Freudians and political radicals, along with a great many people who would see themselves as neither, are aware that without reason we are sunk, but that reason, even so, is not in the end what is most fundamental about us. Richard Dawkins claims with grandiloquent folly that religious faith dispenses with reason altogether, which wasn’t true even of the dim-witted authoritarian clerics who knocked me around at grammar school. Without reason, we perish; but reason does not go all the way down. It is not wall to wall. Even Richard Dawkins lives more by faith than by reason. There are even those uncharitable observers who have detected the mildest whiff of obsessive irrationalism in his zealous campaign for secular rationality. His anti-religious zeal makes the Gran Inquisitor look like a soggy liberal.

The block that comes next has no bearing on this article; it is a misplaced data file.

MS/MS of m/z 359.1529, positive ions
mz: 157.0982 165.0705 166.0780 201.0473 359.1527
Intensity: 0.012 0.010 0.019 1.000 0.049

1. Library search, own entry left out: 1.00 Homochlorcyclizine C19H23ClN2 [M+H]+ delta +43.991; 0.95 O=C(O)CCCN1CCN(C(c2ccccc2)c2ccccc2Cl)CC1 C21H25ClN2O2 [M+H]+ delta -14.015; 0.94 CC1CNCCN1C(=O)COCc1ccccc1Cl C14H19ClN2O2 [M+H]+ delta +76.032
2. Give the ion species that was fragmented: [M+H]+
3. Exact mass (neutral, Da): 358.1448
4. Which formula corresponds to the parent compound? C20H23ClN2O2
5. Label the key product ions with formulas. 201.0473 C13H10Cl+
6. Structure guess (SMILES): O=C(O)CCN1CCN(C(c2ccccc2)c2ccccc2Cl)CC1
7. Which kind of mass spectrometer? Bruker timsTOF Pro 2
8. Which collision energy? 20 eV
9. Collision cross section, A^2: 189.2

Faith is as instinctive as breathing; skepticism at long last is an affront. People not only want to believe; they do believe something or someone. If they do not believe in God, they try to believe in success or in themselves. When faith in Christ is thwarted or shelved, faith does not cease; as well might a man resolve not to breathe. No, he then sets his faith on gadgets or Hitler or scientism. Modern man, while repudiating the “sentimentalism” of religious belief, may have sold out to a vast fiction; perhaps he worships his own arguments as the final test of truth.